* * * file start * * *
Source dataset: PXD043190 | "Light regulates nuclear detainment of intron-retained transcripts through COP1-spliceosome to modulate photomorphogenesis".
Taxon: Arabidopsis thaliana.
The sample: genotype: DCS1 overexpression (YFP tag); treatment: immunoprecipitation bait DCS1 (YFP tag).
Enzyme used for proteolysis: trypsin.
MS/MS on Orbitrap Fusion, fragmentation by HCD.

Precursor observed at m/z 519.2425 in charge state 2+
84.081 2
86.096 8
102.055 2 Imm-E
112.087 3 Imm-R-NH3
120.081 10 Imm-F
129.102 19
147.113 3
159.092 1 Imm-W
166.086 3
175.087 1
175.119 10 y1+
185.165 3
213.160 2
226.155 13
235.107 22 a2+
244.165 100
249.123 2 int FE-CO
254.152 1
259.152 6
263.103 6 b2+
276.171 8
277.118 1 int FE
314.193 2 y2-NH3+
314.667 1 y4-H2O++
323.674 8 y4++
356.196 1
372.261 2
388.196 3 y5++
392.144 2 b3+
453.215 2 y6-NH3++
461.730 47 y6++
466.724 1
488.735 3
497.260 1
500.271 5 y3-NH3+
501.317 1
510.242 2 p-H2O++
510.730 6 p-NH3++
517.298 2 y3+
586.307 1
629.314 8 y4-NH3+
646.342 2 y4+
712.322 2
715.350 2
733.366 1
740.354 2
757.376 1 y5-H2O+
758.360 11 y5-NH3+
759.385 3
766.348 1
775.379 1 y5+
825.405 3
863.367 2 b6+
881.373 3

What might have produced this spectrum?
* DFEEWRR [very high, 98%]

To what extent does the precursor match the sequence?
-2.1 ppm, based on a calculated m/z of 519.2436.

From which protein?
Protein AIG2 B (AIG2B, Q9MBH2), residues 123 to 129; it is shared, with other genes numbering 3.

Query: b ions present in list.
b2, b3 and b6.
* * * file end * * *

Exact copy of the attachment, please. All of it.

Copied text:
Source dataset: PXD043190 | "Light regulates nuclear detainment of intron-retained transcripts through COP1-spliceosome to modulate photomorphogenesis".
Taxon: Arabidopsis thaliana.
The sample: genotype: DCS1 overexpression (YFP tag); treatment: immunoprecipitation bait DCS1 (YFP tag).
Enzyme used for proteolysis: trypsin.
MS/MS on Orbitrap Fusion, fragmentation by HCD.

Precursor observed at m/z 519.2425 in charge state 2+
84.081 2
86.096 8
102.055 2 Imm-E
112.087 3 Imm-R-NH3
120.081 10 Imm-F
129.102 19
147.113 3
159.092 1 Imm-W
166.086 3
175.087 1
175.119 10 y1+
185.165 3
213.160 2
226.155 13
235.107 22 a2+
244.165 100
249.123 2 int FE-CO
254.152 1
259.152 6
263.103 6 b2+
276.171 8
277.118 1 int FE
314.193 2 y2-NH3+
314.667 1 y4-H2O++
323.674 8 y4++
356.196 1
372.261 2
388.196 3 y5++
392.144 2 b3+
453.215 2 y6-NH3++
461.730 47 y6++
466.724 1
488.735 3
497.260 1
500.271 5 y3-NH3+
501.317 1
510.242 2 p-H2O++
510.730 6 p-NH3++
517.298 2 y3+
586.307 1
629.314 8 y4-NH3+
646.342 2 y4+
712.322 2
715.350 2
733.366 1
740.354 2
757.376 1 y5-H2O+
758.360 11 y5-NH3+
759.385 3
766.348 1
775.379 1 y5+
825.405 3
863.367 2 b6+
881.373 3

What might have produced this spectrum?
* DFEEWRR [very high, 98%]

To what extent does the precursor match the sequence?
-2.1 ppm, based on a calculated m/z of 519.2436.

From which protein?
Protein AIG2 B (AIG2B, Q9MBH2), residues 123 to 129; it is shared, with other genes numbering 3.

Query: b ions present in list.
b2, b3 and b6.